Why are most Indian restaurants run by Pakistani families? Why is Chinese food cheaper than Japanese? An edible exploration of ethnic food in America.
Food Studies features the voices of volunteer student bloggers from a variety of different food- and agriculture-related programs at universities around the world. Don't miss Josh's last post, on the first grow-your-own pizza of spring.
Lately in my "History of Food and Cuisine" class we have been talking about the culinary impact of immigrant communities on the American food landscape, from the 19th century to the present.
It's a fascinating string of tales that hardly runs straight as we grapple with questions like: Why is it that many immigrant families have no problem eating toast and cereal for breakfast but definitively eat food of their own country for dinner? Why is it that most "Indian" restaurants in New York City are actually owned and operated by Pakistani or Bengali families? Why do we gladly empty our wallets for French, Japanese, and even Italian cuisine, when we feel the same is hardly appropriate for Chinese, Thai, or Middle Eastern food of the same caliber? And what does "ethnic" food mean in America, really?
To further explore these and other questions, my class took a field trip last Wednesday to a couple of majority immigrant neighborhoods of New York to meet people, have discussions, and of course, eat great food.
The first place we stopped off was in Jackson Heights, where we went to a Pakistani restaurant that is well-known as one of the best in the area. We were treated to a lunch feast (the samosas were some of the best I've had—pillowy, flaky, well-spiced, and full of veggies; the gulab jamun, a sort of syrup-soaked dumpling, were incredible), had some great discussion about the development of restaurant culture in immigrant populations with one of the NYU professors who was showing us around, and the owner even brought us back to the kitchen to teach us how to bake roti, their flatbread, in their huge clay ovens. Mine didn’t turn out exactly right, but the center drooped down to form a perfect heart shape, so as far as I was concerned it was at least an artistic success.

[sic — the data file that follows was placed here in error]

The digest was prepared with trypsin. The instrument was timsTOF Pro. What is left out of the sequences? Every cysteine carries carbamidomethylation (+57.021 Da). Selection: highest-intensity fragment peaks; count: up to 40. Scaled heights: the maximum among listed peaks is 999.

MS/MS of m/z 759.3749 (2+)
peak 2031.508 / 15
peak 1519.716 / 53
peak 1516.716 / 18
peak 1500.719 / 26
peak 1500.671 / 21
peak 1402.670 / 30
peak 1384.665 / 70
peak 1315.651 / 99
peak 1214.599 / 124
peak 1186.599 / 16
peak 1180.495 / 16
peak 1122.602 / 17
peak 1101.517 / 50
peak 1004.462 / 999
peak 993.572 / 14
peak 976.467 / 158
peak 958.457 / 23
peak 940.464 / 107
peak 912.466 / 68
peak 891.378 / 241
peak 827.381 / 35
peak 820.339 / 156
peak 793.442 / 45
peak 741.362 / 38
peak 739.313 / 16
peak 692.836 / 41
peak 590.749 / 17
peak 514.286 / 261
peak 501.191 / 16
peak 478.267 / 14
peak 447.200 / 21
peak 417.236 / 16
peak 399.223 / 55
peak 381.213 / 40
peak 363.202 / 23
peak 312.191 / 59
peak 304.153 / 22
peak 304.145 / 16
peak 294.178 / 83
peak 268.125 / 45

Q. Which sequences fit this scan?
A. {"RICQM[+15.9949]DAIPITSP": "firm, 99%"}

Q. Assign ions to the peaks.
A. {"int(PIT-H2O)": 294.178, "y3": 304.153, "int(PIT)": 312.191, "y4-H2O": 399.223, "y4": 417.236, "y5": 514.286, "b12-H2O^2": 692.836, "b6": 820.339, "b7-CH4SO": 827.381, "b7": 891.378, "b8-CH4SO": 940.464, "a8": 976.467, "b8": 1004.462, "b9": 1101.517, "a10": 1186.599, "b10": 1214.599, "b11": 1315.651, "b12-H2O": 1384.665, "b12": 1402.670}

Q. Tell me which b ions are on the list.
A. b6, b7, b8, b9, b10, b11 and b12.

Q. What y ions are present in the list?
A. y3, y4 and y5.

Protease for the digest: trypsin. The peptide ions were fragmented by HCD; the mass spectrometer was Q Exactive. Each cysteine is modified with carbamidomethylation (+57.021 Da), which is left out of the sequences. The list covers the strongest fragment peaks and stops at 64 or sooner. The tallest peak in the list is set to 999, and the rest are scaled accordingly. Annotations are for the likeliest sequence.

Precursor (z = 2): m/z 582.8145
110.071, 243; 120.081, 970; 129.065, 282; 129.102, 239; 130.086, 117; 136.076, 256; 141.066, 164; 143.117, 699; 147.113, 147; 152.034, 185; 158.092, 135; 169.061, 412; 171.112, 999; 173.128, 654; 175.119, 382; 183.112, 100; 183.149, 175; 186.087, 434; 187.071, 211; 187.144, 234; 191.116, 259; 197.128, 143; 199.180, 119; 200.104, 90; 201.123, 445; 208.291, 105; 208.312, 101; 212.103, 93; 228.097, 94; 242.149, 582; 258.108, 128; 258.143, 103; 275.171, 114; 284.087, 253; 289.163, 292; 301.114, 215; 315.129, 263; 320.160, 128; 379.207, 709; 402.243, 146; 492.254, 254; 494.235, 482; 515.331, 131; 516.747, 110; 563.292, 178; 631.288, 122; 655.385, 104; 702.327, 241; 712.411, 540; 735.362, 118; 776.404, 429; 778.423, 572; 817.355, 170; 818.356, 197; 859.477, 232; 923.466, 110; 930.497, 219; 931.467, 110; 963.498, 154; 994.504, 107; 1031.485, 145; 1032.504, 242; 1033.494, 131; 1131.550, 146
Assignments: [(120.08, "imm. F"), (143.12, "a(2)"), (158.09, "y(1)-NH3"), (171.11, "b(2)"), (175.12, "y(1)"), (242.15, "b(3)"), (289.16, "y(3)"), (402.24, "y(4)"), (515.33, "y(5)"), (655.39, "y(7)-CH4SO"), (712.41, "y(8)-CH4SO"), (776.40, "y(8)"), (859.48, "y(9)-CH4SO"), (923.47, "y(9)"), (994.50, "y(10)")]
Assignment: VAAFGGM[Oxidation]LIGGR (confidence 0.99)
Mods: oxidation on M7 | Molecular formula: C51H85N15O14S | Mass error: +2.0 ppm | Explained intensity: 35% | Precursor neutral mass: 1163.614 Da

After lunch, we went around Jackson Heights in search of pa'an—traditionally, a post-meal ritual involving the chewing of betel leaves, areca nuts, slaked lime, and sometimes tobacco. Our version, however, was much tamer (and far less addictive): in sweet pa’an the betel leaf is stuffed with slaked lime paste, dried coconut and other fruits, candied fennel seeds, and then folded into a little pocket. It was a singular experience, and an incredible blend of flavors— sweet, sour, astringent, bitter, and herbaceous—and textures, from crunchy to chewy to crispy: much more potent and complex than your average breath mint. The taste lingered in my mouth for hours.
From there we took the 7 to the end of the line for the second half of the day. When we exited the metro station in Flushing, it felt like we had walked straight into Hong Kong: The air was full of exotic smells and sounds, there were people everywhere going about their business, and delectable morsels beckoned from every storefront. We tried Peking Duck buns, watched cooks make hand-pulled noodles in the Golden Mall, visited different Korean and Chinese grocers, and went to a Korean-French fusion bakery.
We finished the day with a multi-course Chinese meal, where we discussed our various impressions of "authenticity" and what it means to search for an experience of "the other" (our understanding of the "ethnic") as an "outsider."
That last sentence involved a lot of scare quotes, and our conversation was definitely pretty academic, but the day's eating and visiting really did help to ground all the theoretical issues we've been discussing in class. It could have hardly been more valuable—or delicious.
To be continued.
Josh is a student blogger for the Food Studies feature on GOOD's Food hub. If you enjoyed this, you should check out the rest of the Food Studies blogger gang here, including recent posts on food labels, papaya pollination, and farmer-activism.
All photos courtesy of the author.